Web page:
PHILADELPHIA - Sabrina Butler can lay claim to a dubious honour - she is the only female death row prisoner in the United States to be exonerated.
But while she may finally be free, the stain on her character has proven far harder to erase, while adjusting back into normal life is an everyday struggle. Getting compensation is a whole new battle.
"I get to meet other people that are just like me, you know? Well, the guys, rather, because I'm the only female," Butler said at a meeting in Philadelphia of 30 former death-row convicts who were all exonerated - the victims of false testimonies, judicial errors, wrongful confessions and worse.
"I enjoy these times because I get to see,talk to them, and we've all been through the same thing. We don't have to worry about the judgments and all that when we're together." Butler was a teenaged mother in Mississippi when she was convicted over the death of her baby. It was later ruled that he died in his sleep of a kidney malady. She spent five years on death row.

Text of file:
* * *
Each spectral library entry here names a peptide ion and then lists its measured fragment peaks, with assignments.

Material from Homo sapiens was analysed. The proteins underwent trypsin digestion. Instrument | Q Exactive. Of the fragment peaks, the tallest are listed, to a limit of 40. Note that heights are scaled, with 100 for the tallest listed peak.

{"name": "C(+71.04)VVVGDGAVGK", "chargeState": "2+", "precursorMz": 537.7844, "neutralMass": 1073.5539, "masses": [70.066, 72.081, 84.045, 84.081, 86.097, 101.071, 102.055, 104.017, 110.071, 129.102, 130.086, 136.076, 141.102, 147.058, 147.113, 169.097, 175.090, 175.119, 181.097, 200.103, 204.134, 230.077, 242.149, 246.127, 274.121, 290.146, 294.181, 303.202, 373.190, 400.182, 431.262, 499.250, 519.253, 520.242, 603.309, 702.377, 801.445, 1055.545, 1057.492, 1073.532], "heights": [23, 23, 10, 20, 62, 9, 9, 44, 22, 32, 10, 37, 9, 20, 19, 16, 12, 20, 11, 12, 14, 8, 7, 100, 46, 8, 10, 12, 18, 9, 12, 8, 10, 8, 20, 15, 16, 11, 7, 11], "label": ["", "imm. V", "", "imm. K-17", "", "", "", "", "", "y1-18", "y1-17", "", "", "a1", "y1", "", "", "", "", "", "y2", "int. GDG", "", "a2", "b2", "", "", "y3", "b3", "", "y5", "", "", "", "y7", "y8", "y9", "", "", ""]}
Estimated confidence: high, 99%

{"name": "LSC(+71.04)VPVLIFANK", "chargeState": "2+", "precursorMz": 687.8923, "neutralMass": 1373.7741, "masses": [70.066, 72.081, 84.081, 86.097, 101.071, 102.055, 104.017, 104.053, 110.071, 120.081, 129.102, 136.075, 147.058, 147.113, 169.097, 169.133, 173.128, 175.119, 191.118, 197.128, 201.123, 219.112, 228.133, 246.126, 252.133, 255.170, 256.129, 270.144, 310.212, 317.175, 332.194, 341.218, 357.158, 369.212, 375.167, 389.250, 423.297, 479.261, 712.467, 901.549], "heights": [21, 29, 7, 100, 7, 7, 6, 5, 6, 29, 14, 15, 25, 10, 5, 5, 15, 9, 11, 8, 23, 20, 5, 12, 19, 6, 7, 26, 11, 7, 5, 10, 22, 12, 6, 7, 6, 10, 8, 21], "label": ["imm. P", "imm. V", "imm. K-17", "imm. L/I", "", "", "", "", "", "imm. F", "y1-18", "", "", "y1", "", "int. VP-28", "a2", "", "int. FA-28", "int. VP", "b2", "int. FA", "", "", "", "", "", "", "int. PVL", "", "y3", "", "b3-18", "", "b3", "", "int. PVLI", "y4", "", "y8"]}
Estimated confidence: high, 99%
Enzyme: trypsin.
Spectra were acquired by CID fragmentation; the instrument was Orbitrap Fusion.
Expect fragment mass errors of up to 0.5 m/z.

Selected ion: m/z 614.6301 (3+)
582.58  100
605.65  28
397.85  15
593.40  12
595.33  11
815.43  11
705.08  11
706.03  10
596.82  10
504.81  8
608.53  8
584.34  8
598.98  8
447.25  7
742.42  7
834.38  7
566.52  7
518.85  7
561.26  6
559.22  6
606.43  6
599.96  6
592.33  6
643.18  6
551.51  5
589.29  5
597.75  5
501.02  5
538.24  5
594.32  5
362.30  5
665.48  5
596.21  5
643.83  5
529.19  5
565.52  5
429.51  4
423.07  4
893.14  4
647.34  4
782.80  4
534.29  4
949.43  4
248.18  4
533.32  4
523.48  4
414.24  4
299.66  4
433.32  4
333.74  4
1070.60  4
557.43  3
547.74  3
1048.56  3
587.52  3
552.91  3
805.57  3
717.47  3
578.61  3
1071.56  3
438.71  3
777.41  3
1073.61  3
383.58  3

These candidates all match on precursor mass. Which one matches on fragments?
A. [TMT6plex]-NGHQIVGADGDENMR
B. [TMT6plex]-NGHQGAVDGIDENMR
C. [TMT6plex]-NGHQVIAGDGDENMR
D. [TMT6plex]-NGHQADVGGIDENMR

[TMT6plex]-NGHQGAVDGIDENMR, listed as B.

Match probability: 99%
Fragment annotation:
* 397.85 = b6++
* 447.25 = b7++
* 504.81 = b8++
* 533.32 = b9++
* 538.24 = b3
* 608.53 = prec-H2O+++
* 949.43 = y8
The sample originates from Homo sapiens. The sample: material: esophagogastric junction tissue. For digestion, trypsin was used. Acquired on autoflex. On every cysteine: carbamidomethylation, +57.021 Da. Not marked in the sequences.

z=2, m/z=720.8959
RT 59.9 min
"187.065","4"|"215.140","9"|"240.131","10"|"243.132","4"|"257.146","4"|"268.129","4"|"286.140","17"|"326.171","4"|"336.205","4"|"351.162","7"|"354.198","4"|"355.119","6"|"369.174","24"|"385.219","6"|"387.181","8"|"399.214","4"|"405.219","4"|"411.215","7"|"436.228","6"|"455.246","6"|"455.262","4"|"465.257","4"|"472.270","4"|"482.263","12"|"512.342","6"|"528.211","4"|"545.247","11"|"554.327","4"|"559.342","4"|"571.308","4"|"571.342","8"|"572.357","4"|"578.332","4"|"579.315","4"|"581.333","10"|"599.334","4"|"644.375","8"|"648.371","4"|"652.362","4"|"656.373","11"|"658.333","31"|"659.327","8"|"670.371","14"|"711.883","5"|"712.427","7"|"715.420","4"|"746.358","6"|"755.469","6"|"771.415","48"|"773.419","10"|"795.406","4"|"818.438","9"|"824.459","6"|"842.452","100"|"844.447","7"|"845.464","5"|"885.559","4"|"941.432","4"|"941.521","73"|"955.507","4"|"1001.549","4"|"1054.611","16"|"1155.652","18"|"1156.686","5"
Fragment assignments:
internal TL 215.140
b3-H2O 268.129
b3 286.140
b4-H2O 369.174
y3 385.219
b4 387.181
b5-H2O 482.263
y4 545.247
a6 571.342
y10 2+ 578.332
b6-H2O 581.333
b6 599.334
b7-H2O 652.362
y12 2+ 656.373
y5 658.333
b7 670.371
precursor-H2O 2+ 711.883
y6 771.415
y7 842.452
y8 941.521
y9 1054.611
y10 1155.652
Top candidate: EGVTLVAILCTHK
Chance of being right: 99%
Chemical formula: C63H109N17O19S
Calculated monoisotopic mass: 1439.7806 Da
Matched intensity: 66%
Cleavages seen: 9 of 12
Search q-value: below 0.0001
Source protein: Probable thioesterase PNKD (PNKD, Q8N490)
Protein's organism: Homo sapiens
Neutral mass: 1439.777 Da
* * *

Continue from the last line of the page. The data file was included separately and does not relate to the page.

"I was in a cell 23 hours a day but the hardest thing is that you have your day of death approaching and there's nothing you can do about it," she recalled.
Damon Thibodeaux was released from death row in Louisiana in 2012, having spent 15 years awaiting death for his supposed rape and murder of a 14-year-old cousin.
"You sit in a cell for 15 years and you adapt to living a certain way in a small confined area. Now you walk out into the world and everything is changed in 15 years... there was no Internet in 1997," he told AFP.
"Not having anything to walk out to was probably the hardest part, walking out of there with nothing is like stepping out on a very flimsy cardboard bridge - you don't know if it's going to collapse or if it's going to be strong enough for you to get to the other side. It's been a journey with a lot of unknowns.
"There has been no compensation - sadly, we have to fight for that."